Dr. Aspinall added that while many Anglicans supported state recognition of same-sex civil unions, “changing the definition of ‘marriage’ away from the exclusivity of male and female is not consistent with the Church’s current view.”

The Archbishop of Sydney rejected the philosophical and ethical premise behind the push for gay marriage.  In a 3 Dec 2011 statement, he said the ALP had a “proud history” of supporting equality, “so it is disappointing to see it divided over the false rhetoric of ‘equality’ surrounding same-sex marriage.”

The definition of marriage under law “is not a denial of rights,” he said, noting that “issues of inequity regarding the financial and legal status of same-sex relationships have already been addressed by the Parliament and I have supported these changes.”

But the ALP must consider the cost of tinkering with marriage.  “Redefining marriage will have unintended and unwelcome consequences for the meaning of parenthood, our openness to other forms of marriage, sex education and our commitment to religious freedom,” Dr. Jensen said.

Sydney synod begins: The Church of England Newspaper, Oct 14, 2011 p 7. October 19, 2011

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Dr. Peter Jensen

First published in The Church of England Newspaper.

The Archbishop of Sydney has denounced the use of church courts to bypass the Anglican Church of Australia’s General Synod to set doctrine and discipline. However, Dr Peter Jensen also reaffirmed the diocese’s commitment to the Anglican Church of Australia, saying Sydney Anglicanism had a central place in the faith life of Australia.

In his hour-long presidential address to the diocese’s 49th synod on 10 October, Dr Jensen addressed social questions, noting the parlous state of family life in Australia and urged politicians to push back against the country’s “gambling culture.”

He also touched upon the spiritual and financial health of the diocese. Participation was ”more than holding its own,” he said. Growth was “not vast but in a world where clubs, political parties and voluntary organisations are struggling to stay alive, it is significant.”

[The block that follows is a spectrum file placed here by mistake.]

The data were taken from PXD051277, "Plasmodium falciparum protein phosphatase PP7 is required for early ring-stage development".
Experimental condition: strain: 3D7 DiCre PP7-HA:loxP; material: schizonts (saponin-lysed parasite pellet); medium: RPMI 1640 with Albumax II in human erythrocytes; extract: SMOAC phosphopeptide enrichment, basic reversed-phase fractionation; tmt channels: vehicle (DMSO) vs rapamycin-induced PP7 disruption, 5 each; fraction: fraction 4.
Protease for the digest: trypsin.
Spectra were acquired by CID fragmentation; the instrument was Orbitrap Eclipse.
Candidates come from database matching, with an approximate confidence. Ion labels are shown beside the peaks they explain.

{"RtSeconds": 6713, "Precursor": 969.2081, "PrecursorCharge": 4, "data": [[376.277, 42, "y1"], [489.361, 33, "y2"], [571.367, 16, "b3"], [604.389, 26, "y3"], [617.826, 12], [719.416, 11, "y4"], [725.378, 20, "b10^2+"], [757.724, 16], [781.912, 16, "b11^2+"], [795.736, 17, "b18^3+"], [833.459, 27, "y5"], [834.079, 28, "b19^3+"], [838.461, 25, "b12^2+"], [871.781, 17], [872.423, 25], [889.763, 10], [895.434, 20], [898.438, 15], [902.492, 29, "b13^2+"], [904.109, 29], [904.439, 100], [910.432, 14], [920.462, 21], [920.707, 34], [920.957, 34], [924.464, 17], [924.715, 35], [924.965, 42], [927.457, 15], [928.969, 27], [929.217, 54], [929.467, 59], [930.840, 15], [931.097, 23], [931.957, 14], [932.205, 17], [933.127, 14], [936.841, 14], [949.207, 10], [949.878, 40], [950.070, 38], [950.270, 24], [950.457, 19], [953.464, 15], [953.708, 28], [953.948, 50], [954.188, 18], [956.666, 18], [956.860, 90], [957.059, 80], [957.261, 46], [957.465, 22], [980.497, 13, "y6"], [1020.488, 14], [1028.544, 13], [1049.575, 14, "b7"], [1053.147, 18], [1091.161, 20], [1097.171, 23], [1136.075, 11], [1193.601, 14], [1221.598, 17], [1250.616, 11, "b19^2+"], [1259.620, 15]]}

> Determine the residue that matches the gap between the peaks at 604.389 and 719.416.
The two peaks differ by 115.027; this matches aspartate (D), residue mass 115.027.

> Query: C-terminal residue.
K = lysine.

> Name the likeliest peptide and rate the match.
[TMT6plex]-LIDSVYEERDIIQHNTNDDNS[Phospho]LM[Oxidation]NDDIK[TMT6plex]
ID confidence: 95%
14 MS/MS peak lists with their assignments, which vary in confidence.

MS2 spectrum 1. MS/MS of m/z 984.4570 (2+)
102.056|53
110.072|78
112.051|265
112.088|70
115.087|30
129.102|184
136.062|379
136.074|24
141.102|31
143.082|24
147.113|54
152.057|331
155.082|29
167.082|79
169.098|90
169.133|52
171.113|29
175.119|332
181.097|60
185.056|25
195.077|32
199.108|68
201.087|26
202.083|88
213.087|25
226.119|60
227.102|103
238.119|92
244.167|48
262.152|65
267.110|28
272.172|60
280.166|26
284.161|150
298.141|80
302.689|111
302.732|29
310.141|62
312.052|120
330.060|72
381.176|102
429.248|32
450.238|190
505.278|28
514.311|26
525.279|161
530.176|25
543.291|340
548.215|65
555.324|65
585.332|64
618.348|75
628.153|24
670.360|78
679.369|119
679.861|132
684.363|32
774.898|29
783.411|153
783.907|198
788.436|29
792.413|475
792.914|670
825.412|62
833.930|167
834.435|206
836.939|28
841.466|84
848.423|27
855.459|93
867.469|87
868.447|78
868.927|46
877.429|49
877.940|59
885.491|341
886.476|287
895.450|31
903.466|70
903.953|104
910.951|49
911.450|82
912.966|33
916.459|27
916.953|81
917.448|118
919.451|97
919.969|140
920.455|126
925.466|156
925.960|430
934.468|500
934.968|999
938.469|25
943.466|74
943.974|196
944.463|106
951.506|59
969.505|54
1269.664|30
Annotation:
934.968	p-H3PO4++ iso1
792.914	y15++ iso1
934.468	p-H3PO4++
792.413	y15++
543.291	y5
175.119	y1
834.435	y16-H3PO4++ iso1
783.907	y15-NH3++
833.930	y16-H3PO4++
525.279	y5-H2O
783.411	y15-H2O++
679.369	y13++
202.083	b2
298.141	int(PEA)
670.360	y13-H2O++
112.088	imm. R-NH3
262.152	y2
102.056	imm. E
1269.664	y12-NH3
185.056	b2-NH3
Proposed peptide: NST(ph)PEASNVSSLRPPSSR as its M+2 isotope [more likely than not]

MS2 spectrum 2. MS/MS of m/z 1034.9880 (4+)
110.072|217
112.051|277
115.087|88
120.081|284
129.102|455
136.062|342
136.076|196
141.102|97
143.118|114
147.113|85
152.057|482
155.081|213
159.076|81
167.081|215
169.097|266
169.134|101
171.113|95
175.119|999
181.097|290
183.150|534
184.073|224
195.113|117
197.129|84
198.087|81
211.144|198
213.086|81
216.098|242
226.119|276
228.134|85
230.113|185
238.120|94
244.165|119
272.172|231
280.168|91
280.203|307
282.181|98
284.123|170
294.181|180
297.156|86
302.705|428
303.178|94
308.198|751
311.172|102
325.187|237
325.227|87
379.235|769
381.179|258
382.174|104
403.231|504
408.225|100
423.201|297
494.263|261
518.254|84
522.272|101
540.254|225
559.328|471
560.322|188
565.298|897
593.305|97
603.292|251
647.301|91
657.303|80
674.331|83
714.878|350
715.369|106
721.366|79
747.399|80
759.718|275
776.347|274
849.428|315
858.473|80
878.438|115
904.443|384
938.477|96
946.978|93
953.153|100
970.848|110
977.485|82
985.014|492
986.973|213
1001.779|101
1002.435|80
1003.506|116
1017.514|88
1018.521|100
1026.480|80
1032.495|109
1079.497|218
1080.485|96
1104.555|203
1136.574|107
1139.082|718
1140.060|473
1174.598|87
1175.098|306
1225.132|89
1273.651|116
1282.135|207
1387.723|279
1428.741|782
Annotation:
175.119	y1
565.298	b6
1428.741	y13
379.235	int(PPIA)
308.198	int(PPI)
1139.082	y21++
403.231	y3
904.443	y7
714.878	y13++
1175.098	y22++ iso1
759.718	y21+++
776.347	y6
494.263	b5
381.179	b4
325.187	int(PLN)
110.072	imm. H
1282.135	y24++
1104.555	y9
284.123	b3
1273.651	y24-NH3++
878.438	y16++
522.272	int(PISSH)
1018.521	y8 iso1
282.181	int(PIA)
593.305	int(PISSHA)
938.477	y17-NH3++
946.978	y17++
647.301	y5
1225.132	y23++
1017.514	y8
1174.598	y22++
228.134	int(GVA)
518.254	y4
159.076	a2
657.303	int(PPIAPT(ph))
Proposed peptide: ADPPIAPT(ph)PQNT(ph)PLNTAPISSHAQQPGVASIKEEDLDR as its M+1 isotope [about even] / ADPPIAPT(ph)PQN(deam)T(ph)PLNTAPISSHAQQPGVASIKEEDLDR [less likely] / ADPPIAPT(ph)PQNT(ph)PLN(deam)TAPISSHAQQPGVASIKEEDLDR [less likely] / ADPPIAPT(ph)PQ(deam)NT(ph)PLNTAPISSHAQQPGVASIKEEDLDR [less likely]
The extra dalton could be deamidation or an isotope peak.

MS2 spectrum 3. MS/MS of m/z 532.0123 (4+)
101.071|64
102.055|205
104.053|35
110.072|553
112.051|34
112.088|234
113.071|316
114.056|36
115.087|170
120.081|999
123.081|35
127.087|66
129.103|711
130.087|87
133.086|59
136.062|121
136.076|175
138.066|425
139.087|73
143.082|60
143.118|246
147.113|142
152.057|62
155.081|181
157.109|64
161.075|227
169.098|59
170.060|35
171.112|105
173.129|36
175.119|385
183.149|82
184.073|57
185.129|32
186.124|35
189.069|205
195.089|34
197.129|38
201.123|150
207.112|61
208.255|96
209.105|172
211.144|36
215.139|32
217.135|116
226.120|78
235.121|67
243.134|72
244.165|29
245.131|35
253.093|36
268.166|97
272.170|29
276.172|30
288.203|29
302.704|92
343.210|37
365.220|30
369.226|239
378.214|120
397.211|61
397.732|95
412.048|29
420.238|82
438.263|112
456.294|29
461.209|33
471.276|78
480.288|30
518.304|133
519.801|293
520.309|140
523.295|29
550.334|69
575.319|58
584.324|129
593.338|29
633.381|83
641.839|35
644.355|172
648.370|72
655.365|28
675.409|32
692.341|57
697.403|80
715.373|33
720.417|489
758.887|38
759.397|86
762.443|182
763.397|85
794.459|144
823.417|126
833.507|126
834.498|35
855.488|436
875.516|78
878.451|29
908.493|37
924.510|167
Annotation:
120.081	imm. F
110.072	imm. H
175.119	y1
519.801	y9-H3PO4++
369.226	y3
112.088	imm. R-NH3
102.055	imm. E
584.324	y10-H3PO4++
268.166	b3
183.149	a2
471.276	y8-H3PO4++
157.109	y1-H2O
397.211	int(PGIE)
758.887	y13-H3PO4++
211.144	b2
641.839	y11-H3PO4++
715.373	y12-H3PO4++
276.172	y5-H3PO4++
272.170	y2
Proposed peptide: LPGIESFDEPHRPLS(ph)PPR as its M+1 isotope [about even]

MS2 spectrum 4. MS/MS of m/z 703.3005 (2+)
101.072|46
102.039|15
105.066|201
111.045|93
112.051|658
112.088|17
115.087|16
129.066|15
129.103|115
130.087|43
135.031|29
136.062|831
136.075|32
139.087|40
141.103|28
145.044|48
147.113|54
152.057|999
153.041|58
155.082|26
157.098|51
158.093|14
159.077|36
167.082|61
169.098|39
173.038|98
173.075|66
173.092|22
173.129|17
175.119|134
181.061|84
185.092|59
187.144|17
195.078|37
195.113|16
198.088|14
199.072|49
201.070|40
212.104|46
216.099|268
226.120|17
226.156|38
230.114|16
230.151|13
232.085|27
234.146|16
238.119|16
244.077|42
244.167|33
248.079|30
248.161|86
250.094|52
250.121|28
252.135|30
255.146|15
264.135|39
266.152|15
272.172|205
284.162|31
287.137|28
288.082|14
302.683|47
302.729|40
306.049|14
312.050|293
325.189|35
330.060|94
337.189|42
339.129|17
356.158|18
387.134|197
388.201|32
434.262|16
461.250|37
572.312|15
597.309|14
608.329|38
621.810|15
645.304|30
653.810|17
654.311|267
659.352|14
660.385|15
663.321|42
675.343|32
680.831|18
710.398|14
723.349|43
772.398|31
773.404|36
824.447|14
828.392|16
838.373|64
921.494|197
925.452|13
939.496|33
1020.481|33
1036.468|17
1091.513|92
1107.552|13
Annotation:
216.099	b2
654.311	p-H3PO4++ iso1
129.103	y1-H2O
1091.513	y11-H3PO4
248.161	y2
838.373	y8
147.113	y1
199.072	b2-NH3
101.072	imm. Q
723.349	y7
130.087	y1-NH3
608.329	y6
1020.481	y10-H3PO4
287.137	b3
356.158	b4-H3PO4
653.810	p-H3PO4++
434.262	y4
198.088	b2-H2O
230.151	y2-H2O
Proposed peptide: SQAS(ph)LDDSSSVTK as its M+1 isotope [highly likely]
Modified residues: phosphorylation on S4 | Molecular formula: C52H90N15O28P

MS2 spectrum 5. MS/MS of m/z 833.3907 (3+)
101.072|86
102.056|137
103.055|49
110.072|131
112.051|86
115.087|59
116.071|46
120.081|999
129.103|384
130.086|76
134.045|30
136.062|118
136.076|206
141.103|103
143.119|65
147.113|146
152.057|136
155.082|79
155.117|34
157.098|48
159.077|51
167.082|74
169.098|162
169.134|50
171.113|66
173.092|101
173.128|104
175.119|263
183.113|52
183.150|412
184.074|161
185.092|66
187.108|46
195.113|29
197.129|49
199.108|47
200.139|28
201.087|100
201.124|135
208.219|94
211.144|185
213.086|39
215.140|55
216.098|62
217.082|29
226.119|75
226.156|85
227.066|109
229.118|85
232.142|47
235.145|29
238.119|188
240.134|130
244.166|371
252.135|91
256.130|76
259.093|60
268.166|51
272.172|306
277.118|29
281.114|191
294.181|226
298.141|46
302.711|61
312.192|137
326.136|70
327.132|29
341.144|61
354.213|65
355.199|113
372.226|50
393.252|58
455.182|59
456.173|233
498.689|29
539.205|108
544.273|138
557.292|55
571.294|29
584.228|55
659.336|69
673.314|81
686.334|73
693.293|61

Taking as his text 1 Kings 19, Dr Jensen stated that “Like Elijah, we sometimes feel alone … But what we have is what Elijah was given – not God in earthquake, wind and fire, but the God in his Word. We live by faith, not by sight. Our business, whatever our situation, is to consult the Word of God, to trust it and to keep it.”

As Elijah was “emboldened by God’s Word, so you too take heart,” he told synod.

Speaking about the diocese’s difficult relations with the national Church, Dr Jensen noted the “division or dismemberment of the Anglican Church of Australia is not in the best interests of Christianity in this country.” The Archbishop’s remarks follow an attack last month upon the diocese by journalist Muriel Porter on the ABC, who accused the Sydney diocese of perverting Anglicanism.

The Archbishop stated that from Sydney’s perspective it was “best” if the national Church was “committed in form and fact to orthodox doctrine and behaviour.”

Sydney also laboured “to retain the integrity of the national Church,” he said, adding the diocese “always insisted that the national federation be decentralized in ethos and diocesan in structure as it is under the Constitution. Sydney also had an ongoing “role to encourage and support the growth of evangelical ministries throughout the national Church,” Dr Jensen said.

He also criticized the process by which women were permitted to be ordained to the episcopate, saying the circumvention of the national synod by an appeal to the church courts harmed the integrity of the institution.

“We want to establish the point that the ready appeal to the law to solve relational and political problems is unfruitful and to ensure that there is minimum interference with the life of the dioceses, in line with the spirit and intent of the Constitution,” Dr Jensen said.

He also touched upon the “For Kid’s Sake” report prepared by Sydney academic Patrick Parkinson. The Parkinson paper chronicled an increasingly dysfunctional youth population, with alarmingly high rates of substance abuse, self-harming behaviour and sexual promiscuity. The rise in bad behaviour could be linked to the decline of the family, he said. “The missing ingredient [in Australian family life] is commitment – a public commitment in the marriage vows,” Dr Jensen said.

“There is a cultural malaise here, a tsunami is beginning which, should it be unchecked, will engulf us. At the base of it the problem is spiritual – it is sin and evil, broken promises and broken hearts, our abandonment of God and our elevation of the individual self to the throne,” the Archbishop said.

Over the next two weeks, the synod will address the diocese’s financial situation and plans for future growth.